Economy takes toll on Michigan's local program

06/28/2010 12:15:25 PM
Ashley Bentley

BYRON CENTER, Mich. — The state’s Select Michigan program to promote locally grown and produced products didn’t make it through another round of budget cuts at the Michigan Department of Agriculture this year.

The program’s funding was cut off, and Christine Lietzau, program manager, was let go before the start of the year. However, the logo may still make its way onto some retail shelves this year.

If a company already had an existing Memorandum of Understanding with the department to use the Select Michigan trademark prior to the program being mothballed, they may still use it, said Jennifer Holton, public information officer for the department.

“We’re disappointed the state budget pressure caused that to be unfunded,” said Frank Bragg, chief executive officer of MBG Marketing, Grand Junction. “But they made the logo available, and we will continue to use it.”

The department is not licensing the logo for any new use.

Agriculture has a strong hold as the No. 2 industry in the state of Michigan, and the economic recession’s effect on the automobile industry has brought agriculture as close as it’s been to the No. 1 spot in recent history.

Growers and shippers in the state are having a hard time seeing the logic in cutting funding to one of the state’s leading sources of revenue.

“When I graduated, you could go to work in any of 50 industries in this area,” said Russell Costanza, owner of Russell Costanza Farms, Sodus.

The agriculture industry is one of the few that has stuck around, even though it’s lost many of its participants. Costanza said there used to be 13 farms on the country road he lives and farms from, but that he is the only one left.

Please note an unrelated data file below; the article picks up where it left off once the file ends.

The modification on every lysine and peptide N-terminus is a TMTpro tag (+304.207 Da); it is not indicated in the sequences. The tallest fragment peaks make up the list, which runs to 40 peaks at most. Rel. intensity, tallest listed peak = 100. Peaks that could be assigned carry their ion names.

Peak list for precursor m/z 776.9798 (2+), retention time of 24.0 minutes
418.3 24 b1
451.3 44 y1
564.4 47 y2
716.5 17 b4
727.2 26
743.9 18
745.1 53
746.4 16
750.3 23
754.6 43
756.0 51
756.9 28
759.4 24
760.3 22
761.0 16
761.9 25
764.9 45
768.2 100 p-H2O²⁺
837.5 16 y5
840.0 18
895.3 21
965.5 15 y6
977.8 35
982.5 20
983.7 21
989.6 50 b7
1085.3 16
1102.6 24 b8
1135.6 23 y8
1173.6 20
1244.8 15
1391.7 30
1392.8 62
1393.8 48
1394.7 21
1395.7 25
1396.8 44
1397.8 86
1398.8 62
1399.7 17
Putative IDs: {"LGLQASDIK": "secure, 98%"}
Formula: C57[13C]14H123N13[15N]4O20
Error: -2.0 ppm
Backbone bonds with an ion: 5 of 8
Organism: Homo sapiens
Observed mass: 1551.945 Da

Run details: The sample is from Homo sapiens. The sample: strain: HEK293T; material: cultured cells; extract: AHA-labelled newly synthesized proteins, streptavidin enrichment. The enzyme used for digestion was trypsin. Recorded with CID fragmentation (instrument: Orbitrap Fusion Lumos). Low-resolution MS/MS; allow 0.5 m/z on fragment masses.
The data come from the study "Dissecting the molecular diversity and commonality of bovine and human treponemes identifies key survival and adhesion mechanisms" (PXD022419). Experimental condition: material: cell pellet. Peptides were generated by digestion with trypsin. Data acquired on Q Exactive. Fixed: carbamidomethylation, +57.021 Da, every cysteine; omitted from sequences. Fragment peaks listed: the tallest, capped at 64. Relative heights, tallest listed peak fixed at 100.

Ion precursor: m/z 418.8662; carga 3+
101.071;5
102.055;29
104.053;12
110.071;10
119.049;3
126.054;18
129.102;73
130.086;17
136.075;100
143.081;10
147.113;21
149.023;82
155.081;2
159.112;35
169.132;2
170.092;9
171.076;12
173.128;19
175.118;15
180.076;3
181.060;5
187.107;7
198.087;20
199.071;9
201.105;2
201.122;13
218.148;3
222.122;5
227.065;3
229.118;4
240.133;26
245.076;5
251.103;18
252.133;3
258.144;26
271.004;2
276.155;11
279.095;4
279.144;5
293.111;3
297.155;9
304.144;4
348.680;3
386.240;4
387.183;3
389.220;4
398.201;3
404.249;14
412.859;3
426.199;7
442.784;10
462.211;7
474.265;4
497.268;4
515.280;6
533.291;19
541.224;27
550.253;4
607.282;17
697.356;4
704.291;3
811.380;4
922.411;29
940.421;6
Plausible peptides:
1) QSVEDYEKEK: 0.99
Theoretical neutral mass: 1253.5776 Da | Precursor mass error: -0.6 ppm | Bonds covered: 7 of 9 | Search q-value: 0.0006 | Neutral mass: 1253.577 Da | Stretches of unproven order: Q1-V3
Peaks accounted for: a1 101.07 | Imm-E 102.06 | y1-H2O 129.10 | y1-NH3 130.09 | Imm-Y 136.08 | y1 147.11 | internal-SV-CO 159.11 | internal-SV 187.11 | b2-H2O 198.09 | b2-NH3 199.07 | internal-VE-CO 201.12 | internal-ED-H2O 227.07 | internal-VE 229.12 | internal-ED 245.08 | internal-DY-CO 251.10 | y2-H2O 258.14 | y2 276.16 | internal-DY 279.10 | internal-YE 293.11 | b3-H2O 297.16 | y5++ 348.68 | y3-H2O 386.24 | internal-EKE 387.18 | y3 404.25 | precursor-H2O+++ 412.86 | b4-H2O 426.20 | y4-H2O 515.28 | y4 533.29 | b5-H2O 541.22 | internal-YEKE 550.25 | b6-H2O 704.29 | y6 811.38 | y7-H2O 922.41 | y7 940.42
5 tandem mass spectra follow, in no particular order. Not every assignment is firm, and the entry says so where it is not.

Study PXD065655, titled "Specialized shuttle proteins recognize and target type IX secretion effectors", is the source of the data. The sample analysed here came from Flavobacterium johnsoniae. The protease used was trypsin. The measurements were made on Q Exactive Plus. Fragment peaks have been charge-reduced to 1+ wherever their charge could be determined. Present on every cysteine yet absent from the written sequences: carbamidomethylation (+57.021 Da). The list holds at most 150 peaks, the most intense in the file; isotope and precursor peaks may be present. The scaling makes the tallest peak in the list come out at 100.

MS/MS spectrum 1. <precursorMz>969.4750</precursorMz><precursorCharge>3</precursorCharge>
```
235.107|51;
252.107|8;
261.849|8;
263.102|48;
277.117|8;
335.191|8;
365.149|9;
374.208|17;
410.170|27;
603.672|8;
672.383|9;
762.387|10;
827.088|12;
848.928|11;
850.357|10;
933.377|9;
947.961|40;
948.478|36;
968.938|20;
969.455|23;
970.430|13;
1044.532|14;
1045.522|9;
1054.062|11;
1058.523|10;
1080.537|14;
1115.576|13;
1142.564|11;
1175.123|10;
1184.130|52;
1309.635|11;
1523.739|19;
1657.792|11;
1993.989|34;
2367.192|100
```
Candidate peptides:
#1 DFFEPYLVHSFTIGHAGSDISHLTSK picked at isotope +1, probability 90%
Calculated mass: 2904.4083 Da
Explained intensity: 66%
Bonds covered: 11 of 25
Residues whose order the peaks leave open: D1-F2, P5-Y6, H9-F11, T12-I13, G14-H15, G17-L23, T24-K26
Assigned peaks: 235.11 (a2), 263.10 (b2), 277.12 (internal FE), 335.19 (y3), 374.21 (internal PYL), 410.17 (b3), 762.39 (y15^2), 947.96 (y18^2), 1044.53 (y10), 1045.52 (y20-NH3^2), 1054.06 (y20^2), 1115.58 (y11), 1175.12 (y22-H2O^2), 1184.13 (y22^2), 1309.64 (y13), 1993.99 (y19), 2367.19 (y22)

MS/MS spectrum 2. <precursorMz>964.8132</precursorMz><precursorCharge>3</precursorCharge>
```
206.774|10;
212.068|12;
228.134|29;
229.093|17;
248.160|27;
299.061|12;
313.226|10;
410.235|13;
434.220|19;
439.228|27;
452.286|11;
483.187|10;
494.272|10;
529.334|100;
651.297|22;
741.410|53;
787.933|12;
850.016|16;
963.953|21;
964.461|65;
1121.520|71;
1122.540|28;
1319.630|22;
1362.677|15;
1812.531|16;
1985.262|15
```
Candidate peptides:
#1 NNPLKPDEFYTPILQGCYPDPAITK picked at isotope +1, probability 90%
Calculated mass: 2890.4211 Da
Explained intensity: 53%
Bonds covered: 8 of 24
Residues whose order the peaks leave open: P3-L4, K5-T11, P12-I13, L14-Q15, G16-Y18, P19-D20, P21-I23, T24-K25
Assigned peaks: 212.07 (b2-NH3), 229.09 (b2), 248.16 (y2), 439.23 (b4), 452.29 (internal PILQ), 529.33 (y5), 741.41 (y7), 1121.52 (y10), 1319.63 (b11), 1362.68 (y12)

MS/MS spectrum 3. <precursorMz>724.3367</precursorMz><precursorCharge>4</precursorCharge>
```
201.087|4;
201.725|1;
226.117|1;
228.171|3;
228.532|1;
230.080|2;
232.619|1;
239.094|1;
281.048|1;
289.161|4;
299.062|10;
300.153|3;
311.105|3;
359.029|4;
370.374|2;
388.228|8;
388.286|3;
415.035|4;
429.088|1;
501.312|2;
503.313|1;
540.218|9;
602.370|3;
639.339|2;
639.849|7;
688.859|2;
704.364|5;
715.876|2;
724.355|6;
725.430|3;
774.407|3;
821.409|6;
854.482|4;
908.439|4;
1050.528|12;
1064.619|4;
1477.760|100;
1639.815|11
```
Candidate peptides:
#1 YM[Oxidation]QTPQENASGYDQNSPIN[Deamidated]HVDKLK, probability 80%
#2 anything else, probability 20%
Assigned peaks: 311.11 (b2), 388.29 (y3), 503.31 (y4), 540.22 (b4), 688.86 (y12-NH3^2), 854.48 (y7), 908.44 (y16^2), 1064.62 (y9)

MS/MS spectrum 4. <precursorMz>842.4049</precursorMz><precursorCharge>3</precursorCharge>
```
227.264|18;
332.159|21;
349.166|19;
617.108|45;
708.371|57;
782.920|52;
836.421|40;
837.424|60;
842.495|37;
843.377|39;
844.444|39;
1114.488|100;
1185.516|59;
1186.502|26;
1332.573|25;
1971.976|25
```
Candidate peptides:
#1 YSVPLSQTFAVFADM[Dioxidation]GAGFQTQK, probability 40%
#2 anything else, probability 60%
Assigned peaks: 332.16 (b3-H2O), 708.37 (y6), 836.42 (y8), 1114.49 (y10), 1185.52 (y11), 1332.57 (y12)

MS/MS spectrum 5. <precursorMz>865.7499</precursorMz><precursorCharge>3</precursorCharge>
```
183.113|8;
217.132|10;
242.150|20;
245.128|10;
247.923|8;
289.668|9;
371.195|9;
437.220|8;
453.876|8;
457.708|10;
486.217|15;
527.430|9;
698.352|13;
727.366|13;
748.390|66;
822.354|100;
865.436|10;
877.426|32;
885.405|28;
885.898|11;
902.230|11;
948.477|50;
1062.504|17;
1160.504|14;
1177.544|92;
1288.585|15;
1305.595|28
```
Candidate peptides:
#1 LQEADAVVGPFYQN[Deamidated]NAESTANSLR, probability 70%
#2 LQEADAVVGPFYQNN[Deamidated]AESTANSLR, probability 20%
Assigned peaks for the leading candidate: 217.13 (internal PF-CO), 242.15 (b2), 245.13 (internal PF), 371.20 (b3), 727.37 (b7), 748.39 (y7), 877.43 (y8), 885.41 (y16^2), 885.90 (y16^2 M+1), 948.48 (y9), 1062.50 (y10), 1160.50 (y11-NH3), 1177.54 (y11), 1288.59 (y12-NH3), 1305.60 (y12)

“There has certainly been a lot of frustration with everything from our inspection programs to promotion programs,” said Jamie Zmitko-Somers, international marketing program manager for the department. “The Michigan economy is not in the best situation.”

Zmitko-Somers said the department’s executives are still working hard with the state’s legislature and with its governor, Jennifer Granholm, to secure funding and represent the agriculture industry.

Granholm is in her last term as governor, and many of the state’s growers are looking forward to a change in the political scene.

“Our governor is not very pro-ag,” said Dave Miedema, president of E. Miedema & Sons Inc. “That’ll all end this fall.”

New programs

Despite cuts in some areas, the department is actually expanding its reach in others. In August, the department is hosting an education session on exporting to the Caribbean for interested growers, packers, shippers, processors, brokers and anyone else along the way. Representatives from the region will be in the state to speak at the session and meet suppliers.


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